Today is our first day of the Beginner Sock Knitting Class for Toe-Up Socks!
Every day for the next week I'll be sharing a tutorial filled with the how's and why's of constructing a sock from the toes through the cuffs. At the end of this week-long class I'll provide you with the Basic Toe-Up Sock pattern (with short-row heel) that I've used when filming the lessons so that you can cast-on a set for yourself or a loved one.
If you were hoping to learn how to knit socks from the cuff-down, I've got you covered. I released the free sock class earlier this month for my Basic Cuff-Down Socks (with a heel flap). That class walked you through the construction of the sock and was followed up with the release of the free pattern which you can now download from my pattern shop (kids sizing or adult sizing).
Today we'll be learning:
I've posted the video below along with a few notes and all the links you might need. If you have any questions, you can always email me directly: firstname.lastname@example.org
Have fun & happy knitting!
PS: The yarn featured in this tutorial is from from Suburban Stitcher in the Sea Smoke colorway. Suburban Stitcher is the featured indie dyer in January for the 2021 Indie Sock-a-Long, she generously provided yarn support for the January Socks and all of the Beginner Sock Knitting Classes being offered on YumiYarns.com in the month of January. You can find all of her beautiful colorways and bases on her site: SuburbanStitcher.com
Other Lessons in this Series:
Notes and Resources:
You can join the 2021 Indie Sock-a-Long for just $2 through the end of January, 2021!
Remember to sign-up for my newsletter to have the free Toe-up Sock pattern (in 12 sizes) delivered to your inbox as soon as it's released on January 27, 2021.
How to Make a Slip Knot (starts at 3:27)
A slip knot is simply a knot that creates a loop that can slide open and closed by pulling on either the tail or the loop. This is the usual way knitting and crochet projects begin. The loop counts as your first stitch. This one is difficult to explain without visuals so please make sure to watch the video starting at 3:27 if you need help learning this technique.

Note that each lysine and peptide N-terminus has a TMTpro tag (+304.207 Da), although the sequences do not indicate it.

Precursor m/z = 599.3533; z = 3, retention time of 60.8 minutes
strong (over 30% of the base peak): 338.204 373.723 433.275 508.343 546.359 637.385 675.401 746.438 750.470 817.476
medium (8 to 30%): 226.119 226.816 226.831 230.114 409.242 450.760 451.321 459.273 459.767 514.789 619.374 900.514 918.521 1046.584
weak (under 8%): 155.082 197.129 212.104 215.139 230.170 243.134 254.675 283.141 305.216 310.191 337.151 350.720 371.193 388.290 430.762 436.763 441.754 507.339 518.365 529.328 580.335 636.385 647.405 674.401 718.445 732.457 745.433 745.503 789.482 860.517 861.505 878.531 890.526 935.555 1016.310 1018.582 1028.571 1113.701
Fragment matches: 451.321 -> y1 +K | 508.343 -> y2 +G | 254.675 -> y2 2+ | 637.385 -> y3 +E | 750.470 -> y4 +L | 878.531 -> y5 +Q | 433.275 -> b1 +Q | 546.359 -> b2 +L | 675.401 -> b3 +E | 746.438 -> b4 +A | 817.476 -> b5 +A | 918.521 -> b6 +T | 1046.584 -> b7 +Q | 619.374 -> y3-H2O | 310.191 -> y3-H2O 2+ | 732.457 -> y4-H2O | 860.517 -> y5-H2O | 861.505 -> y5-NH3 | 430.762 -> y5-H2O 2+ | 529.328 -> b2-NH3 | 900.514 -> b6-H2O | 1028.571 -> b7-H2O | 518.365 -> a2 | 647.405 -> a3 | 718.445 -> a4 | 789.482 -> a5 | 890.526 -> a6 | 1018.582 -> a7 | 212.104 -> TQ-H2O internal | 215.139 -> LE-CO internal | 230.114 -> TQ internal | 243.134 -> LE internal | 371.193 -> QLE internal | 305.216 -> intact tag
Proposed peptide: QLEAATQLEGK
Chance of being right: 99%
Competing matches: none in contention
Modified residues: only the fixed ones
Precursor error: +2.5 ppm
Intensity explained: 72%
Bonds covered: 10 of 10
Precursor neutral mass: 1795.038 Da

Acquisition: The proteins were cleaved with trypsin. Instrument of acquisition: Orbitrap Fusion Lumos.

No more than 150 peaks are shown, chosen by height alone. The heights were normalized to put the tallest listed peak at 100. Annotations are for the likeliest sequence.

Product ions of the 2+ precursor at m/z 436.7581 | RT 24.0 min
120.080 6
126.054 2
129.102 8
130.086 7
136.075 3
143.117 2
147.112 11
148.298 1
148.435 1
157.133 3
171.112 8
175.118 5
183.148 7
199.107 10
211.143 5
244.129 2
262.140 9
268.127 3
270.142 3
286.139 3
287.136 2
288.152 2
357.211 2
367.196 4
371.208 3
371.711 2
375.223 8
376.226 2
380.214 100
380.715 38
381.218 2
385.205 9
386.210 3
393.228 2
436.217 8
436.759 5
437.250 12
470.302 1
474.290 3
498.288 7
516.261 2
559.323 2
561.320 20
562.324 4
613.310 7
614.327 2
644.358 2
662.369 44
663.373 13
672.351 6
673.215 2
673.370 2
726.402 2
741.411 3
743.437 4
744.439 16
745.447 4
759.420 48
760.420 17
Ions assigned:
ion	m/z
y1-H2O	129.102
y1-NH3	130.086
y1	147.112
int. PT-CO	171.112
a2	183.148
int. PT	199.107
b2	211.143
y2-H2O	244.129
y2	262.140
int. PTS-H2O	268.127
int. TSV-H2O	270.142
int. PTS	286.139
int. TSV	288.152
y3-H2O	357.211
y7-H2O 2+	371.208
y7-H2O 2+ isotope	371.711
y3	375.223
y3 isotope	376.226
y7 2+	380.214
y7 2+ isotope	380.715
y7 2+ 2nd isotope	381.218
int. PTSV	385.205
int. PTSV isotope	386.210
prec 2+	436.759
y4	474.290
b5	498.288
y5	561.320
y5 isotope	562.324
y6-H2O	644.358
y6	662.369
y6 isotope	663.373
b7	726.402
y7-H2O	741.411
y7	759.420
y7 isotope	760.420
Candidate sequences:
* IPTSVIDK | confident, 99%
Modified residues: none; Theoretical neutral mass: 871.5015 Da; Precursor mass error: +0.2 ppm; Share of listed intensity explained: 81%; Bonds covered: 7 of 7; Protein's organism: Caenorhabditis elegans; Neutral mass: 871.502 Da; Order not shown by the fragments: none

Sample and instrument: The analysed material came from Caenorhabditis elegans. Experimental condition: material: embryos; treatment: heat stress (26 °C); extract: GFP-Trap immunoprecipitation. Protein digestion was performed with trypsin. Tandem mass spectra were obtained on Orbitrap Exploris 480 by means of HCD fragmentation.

Judy's Magic Cast-On (starts at 2:50)
This is how you'll create a smooth stockinette toe-point. It can take a little getting used to, but it is really fun and is a great skill to learn. Here are a few tips to keep in mind so that casting-on goes smoothly for you:
Remember to hold your yarn opposite from how you would hold it for a Long-Tail or German Twisted Cast-On. The Tail end should be coming from your index finger and the ball end should be coming from your thumb.
Needles that have cables will be a bit more comfortable for working this cast-on than dpns will be.
When wrapping your stitches around the needle remember that you're always wrapping the yarn around the needle farthest away from the yarn and that you're working from the bottom to the top, outside to the inside (between the needles).
Slow down if you need to, it's not a race.
The inside of our sock has the purl bumps and the outside has smooth knit stitches.
Remember to lock your tail in place when working your set-up row. (See 9:02)
You do need to work a Set-up Round before your jump into your pattern or half of your stitches will be twisted.
Basic Set-up Round: Knit 1/2 of the cast-on stitches, place a marker, knit through the back loop for the second 1/2 of the cast-on stitches, place a beginning of round marker.
How to Tell if Stitches are Twisted
When you look at the stitch as it's sitting on the needle, the left leg of the stitch should be facing towards the back (away from you) and the right leg should be facing towards the front (nearest you).
How to Work a Wedge Toe
To achieve a tapered toe that isn't incredibly pointy we'll be increasing every round until we've reached approximately 1/2 of the stitches we need for the foot circumference we're making. (Ex: 32 stitches for a 64-stitch foot circumference.) After that we'll increase every-other round until we've reached our intended number of stitches for the circumference we're making. (Ex: 64 stitches for a 64-stitch foot circumference.)
Increase Round: *Knit 1, make 1 right (m1r), knit to 1 stitch before the marker, make 1 left (m1l), knit 1, slip the marker; repeat from * once more. (+4 sts)
Continue working only the Increase Round until you have 1/2 of the desired stitches for your sock size.
Knit Round: Knit all sts.
Alternate working Increase Rounds and Knit Rounds until you have the desired amount of stitches for your sock size.